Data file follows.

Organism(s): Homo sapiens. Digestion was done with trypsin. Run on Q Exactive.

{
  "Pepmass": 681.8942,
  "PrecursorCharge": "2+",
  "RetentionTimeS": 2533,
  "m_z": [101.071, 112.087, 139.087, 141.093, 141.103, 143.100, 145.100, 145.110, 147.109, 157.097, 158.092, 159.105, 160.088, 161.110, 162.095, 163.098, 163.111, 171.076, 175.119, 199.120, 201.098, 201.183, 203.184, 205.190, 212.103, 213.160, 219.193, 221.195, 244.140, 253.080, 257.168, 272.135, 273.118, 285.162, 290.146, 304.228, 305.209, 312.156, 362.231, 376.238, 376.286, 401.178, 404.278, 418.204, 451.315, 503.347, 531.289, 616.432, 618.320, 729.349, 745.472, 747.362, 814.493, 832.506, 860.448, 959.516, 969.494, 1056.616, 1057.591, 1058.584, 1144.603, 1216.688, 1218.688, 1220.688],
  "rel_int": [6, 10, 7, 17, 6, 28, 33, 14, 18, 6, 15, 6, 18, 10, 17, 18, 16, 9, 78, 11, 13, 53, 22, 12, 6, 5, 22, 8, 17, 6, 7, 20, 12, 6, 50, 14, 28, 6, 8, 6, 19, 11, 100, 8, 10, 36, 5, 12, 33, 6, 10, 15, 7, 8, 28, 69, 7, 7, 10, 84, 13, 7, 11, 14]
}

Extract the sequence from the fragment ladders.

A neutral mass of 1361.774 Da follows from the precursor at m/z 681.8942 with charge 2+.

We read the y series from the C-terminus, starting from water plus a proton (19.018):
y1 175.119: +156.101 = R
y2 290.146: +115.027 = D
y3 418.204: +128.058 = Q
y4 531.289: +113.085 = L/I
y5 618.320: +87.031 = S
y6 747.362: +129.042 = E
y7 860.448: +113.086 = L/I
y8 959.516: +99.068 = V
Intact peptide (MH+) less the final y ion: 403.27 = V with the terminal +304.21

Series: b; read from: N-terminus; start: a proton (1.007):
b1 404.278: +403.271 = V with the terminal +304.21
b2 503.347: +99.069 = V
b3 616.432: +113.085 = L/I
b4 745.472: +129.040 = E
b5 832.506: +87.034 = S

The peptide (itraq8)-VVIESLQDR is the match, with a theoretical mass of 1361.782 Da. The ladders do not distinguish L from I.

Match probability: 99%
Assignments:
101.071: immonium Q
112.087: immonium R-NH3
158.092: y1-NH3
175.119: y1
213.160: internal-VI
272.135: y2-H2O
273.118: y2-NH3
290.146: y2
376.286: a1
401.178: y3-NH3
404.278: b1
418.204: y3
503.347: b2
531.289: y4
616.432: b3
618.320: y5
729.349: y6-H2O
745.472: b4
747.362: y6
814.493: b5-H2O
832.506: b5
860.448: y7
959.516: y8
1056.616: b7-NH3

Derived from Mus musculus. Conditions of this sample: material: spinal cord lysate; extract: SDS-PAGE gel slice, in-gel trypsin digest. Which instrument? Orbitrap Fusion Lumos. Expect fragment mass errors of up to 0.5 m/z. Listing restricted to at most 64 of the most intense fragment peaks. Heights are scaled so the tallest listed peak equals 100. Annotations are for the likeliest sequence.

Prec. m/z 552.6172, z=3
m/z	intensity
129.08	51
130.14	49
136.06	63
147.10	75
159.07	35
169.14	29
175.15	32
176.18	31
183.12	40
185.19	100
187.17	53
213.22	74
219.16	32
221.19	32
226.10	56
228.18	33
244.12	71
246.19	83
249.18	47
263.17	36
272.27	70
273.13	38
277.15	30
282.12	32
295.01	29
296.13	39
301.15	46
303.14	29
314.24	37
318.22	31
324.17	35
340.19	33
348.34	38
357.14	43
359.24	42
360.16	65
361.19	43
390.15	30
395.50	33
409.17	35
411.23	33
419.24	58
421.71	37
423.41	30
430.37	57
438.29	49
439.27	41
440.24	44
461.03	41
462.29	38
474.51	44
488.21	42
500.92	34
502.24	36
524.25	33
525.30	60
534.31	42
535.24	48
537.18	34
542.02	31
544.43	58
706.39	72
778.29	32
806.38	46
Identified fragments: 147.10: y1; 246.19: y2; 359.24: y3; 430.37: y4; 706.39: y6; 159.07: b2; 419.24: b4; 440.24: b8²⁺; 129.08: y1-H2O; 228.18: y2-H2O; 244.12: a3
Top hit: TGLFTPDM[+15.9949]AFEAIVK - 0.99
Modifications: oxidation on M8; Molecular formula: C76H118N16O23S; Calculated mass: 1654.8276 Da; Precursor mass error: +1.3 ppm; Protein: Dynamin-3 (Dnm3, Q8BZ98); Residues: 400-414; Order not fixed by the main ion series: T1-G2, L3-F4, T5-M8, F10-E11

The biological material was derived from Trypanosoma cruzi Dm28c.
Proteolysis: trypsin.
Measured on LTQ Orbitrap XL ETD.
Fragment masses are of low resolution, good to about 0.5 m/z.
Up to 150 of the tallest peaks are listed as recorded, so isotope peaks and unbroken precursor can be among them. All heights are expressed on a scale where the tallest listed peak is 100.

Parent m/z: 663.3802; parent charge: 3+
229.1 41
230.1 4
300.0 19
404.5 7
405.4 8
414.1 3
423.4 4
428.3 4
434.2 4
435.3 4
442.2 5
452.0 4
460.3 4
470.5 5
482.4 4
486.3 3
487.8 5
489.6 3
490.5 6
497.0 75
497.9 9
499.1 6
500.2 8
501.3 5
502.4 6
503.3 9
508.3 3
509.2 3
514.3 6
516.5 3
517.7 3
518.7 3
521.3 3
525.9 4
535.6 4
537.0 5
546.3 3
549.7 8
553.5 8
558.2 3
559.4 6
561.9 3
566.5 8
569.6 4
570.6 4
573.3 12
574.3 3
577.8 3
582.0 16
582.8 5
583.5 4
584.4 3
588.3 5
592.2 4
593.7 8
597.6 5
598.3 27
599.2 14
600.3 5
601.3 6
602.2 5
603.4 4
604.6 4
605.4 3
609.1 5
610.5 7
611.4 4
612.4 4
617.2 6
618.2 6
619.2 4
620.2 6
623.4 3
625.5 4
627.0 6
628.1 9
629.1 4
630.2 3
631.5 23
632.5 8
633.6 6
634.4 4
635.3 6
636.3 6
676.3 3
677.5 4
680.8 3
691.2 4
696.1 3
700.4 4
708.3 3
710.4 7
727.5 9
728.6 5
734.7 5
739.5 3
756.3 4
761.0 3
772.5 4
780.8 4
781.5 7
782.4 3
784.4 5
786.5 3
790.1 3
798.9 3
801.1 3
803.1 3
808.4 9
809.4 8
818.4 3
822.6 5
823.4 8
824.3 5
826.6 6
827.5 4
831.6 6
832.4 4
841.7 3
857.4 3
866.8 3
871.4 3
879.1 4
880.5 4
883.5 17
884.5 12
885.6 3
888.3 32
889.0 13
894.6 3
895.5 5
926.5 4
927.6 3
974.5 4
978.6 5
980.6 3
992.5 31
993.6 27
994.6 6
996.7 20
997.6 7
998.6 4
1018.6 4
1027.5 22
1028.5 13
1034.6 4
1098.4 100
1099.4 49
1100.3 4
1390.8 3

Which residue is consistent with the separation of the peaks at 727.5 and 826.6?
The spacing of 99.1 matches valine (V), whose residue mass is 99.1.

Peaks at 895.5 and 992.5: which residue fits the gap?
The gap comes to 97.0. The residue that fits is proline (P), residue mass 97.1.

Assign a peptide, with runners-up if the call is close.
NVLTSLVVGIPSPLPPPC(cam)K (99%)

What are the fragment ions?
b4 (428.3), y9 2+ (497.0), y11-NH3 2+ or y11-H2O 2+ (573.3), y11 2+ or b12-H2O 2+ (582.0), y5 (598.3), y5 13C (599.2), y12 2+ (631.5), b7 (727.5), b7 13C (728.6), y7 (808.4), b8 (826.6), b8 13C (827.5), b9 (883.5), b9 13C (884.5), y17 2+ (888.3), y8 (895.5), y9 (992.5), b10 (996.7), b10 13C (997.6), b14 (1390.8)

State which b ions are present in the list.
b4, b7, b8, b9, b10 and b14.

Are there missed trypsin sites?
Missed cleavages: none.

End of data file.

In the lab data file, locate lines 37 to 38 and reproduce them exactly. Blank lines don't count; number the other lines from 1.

290.146: y2
376.286: a1